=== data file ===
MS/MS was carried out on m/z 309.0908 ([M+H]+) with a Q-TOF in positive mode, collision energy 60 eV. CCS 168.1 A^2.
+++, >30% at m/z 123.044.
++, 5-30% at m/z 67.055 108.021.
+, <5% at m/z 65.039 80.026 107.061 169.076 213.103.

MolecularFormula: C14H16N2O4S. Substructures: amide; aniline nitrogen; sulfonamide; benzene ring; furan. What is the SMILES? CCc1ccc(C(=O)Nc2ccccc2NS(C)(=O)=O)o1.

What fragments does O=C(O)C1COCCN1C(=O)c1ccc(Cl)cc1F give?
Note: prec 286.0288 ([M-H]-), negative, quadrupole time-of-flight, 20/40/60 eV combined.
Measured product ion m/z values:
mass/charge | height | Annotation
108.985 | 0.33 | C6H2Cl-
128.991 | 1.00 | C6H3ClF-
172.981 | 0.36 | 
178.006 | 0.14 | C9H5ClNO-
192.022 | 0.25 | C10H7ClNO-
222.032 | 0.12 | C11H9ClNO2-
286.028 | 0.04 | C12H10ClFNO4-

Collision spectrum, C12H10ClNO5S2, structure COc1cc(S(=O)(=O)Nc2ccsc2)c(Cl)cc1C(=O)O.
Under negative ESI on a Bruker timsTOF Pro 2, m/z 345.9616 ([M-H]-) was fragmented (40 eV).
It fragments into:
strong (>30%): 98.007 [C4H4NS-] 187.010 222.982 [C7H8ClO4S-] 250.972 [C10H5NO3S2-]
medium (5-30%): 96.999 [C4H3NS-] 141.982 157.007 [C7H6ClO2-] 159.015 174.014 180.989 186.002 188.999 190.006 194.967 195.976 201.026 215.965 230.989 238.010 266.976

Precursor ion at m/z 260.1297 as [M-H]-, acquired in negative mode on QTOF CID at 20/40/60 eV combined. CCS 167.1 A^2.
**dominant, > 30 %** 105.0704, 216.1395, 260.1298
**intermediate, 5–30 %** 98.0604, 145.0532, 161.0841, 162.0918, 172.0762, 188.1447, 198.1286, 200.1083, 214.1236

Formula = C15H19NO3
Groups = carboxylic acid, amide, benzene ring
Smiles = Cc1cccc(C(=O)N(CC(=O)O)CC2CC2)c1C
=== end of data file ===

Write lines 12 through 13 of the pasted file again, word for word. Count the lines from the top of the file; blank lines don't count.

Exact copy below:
172.981 | 0.36 | 
178.006 | 0.14 | C9H5ClNO-